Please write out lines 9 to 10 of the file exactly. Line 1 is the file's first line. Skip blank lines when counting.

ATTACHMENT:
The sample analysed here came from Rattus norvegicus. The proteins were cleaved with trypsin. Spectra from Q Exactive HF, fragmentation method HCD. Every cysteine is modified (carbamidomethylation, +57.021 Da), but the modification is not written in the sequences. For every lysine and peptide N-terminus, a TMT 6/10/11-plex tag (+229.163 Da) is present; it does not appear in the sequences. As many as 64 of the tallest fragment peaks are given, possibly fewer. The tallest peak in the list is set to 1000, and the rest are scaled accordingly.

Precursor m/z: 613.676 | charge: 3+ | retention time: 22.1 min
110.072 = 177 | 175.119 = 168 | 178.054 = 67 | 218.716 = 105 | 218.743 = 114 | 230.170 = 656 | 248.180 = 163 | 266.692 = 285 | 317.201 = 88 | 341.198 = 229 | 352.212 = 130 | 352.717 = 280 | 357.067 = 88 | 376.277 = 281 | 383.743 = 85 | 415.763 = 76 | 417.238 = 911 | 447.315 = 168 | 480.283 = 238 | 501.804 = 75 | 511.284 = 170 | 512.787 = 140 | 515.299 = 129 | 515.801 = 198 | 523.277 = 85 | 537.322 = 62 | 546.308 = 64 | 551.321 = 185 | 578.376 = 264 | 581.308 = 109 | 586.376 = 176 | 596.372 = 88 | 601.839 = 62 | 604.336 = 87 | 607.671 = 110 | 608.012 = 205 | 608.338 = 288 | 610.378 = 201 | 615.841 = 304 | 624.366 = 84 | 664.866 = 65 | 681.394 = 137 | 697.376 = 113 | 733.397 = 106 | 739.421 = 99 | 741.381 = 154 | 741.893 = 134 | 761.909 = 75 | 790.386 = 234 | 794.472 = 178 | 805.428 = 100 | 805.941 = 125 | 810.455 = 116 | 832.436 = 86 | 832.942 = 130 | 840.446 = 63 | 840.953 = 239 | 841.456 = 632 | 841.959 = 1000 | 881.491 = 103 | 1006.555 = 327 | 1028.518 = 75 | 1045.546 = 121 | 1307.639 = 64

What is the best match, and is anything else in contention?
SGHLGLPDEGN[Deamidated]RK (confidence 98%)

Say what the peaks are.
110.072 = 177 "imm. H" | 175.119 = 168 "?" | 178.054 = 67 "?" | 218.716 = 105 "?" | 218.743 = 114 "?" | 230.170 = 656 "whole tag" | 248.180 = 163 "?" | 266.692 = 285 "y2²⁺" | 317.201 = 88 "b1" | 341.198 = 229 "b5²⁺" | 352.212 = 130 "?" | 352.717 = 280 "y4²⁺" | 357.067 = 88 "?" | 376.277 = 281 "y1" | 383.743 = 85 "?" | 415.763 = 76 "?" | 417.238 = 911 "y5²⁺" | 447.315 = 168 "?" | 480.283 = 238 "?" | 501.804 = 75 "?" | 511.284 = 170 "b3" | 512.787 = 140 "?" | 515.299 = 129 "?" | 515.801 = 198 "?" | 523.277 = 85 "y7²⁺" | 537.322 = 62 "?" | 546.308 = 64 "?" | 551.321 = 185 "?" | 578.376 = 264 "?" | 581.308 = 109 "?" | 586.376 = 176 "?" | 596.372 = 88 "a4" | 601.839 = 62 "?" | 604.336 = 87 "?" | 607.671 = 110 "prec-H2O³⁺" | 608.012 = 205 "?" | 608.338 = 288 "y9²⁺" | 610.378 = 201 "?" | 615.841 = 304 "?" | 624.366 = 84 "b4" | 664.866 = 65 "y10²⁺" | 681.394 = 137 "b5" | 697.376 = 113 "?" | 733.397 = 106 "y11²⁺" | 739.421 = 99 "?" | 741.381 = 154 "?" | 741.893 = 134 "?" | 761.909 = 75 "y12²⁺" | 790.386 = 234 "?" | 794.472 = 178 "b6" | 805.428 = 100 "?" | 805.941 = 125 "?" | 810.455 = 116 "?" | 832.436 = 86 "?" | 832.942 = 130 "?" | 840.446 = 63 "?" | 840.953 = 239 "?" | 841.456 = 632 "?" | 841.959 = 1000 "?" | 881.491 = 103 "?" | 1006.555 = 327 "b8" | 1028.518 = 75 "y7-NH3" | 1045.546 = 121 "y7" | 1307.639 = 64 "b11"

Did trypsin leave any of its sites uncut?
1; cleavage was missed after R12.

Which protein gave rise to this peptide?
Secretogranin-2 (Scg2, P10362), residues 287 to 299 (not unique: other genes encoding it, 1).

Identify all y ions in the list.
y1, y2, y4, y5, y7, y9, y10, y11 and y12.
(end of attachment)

1; cleavage was missed after R12.

Which protein gave rise to this peptide?